Public blockchains are owned by nobody, controlled by nobody and can never be shutdown. Smart contracts can be owned by nobody, controlled by nobody, and execute as coded every time.
The result is a blockchain commons; a universal common resource which renders old-world business models obsolete, and ushers in a new foundational paradigm on which to create value for all of humanity.
New Value Creation Model
If you want to change the world on the blockchain then it’s all about building an open protocol, not just another startup. During the early days of the internet there were various groups competing to build the open communication protocols. While most faded, the ones that succeeded are now the standard protocols that power the internet today: TCP/IP, DNS, HTTP etc.
These protocols are free and universal, resulting in everything we’ve come to love about the internet. The blockchain ecosystem today is exactly like the early development days of the internet. Thousands of projects are now competing to develop the standard protocols for these and much more:
- decentralized storage
- decentralized law
- decentralized messaging
- decentralized governance
- decentralized insurance
- decentralized finance
- decentralized real estate
Once these protocols are in place, the key to creating value will be to imagine a future where all data is free, public and universal; where wealth, power and computation is a distributed common resource. If you begin with these tenants as the default then imagine what new entities, products and services can be built that add value on top of this new foundation?
I believe each industry and system in our global society will converge into single, public blockchain-based protocols.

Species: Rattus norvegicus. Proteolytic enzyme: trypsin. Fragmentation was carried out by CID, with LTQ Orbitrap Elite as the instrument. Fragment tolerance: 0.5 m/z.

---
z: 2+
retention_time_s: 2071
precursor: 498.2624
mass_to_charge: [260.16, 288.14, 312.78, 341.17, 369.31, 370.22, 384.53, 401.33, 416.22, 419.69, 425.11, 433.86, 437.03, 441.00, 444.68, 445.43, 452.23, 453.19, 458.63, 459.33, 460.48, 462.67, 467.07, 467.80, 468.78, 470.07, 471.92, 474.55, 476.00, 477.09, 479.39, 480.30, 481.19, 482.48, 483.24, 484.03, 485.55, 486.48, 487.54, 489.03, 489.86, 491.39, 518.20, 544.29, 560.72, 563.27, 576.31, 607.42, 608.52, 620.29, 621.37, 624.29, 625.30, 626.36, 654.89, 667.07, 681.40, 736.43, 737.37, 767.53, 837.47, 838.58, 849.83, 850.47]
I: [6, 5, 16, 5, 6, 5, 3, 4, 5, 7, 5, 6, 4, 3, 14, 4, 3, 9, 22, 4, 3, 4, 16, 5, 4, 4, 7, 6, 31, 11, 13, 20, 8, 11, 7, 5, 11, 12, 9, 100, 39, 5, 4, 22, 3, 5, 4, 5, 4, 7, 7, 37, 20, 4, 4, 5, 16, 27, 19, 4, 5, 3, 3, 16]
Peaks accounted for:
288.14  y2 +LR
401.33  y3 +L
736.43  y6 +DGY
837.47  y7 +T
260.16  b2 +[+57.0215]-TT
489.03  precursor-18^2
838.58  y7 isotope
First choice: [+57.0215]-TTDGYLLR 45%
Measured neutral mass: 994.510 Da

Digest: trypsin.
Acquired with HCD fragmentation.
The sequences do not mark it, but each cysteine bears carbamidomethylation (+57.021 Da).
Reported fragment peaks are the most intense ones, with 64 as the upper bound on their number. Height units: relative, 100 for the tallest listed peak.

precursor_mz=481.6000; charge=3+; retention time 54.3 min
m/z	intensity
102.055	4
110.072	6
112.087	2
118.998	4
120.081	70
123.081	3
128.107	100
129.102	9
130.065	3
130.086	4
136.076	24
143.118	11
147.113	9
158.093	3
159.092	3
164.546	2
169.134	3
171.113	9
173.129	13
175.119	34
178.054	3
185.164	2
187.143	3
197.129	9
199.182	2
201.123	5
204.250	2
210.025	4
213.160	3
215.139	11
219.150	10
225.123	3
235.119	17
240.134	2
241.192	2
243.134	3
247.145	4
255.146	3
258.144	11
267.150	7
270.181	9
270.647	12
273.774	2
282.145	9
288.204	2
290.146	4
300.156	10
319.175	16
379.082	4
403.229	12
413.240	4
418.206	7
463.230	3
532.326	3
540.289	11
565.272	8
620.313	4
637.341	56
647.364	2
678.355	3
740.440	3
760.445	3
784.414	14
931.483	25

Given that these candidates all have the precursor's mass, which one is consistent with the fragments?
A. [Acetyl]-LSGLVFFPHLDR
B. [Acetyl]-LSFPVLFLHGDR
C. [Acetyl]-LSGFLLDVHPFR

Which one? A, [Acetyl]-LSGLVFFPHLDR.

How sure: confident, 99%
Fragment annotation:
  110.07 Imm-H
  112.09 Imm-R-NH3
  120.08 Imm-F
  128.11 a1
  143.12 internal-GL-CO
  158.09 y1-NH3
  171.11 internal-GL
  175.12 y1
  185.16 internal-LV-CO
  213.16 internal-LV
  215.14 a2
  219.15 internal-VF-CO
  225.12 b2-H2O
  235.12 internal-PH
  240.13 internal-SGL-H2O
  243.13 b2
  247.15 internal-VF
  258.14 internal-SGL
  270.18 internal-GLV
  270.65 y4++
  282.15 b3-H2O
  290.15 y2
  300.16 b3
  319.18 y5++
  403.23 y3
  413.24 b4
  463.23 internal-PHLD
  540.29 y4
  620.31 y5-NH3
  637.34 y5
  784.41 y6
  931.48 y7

Instead of ten thousand insurance companies each with their own business functions, we’ll have one universal decentralized insurance protocol.
Instead of a thousand social networks each with their own user and friend data, we’ll have one universal decentralized social graph protocol.
From a business model perspective it will be a shift from scarcity to abundance. The barrier to entry for competitors will be zero since all data is free and universally accessible. User-switching costs will be zero since they can instantly transfer their data to other services with no setup delay.
Products and services that focus on maximizing positive user experiences and offer complete and predictive personalization will thrive. Profits and user growth metrics will be redundant; what will matter is end-user satisfaction.
Organizations that leverage swarm coordination, artificial intelligence and emergent complexity will be able to develop tight feedback loops between their product/service and users. This will enable extraordinarily rapid and autonomous product evolution paired with advanced A/B testing to keep pace against dozens of competitive disruptions per minute.
In such a reality it becomes increasingly clear that the power shifts dramatically to the individual user; the choice of the people will truly determine the outcome of the whole. Products, services and entities which provide social benefits such as a decentralized universal basic income, decentralized universal healthcare and decentralized housing will become popular choices and give birth to the social decentralism movement, including projects such as my own: Peerism.
If the future is a series of probability streams, then anything can happen. But with public blockchains designed to be unstoppable from the beginning, I think the odds are in favor of a positive future we’d all want to live in :)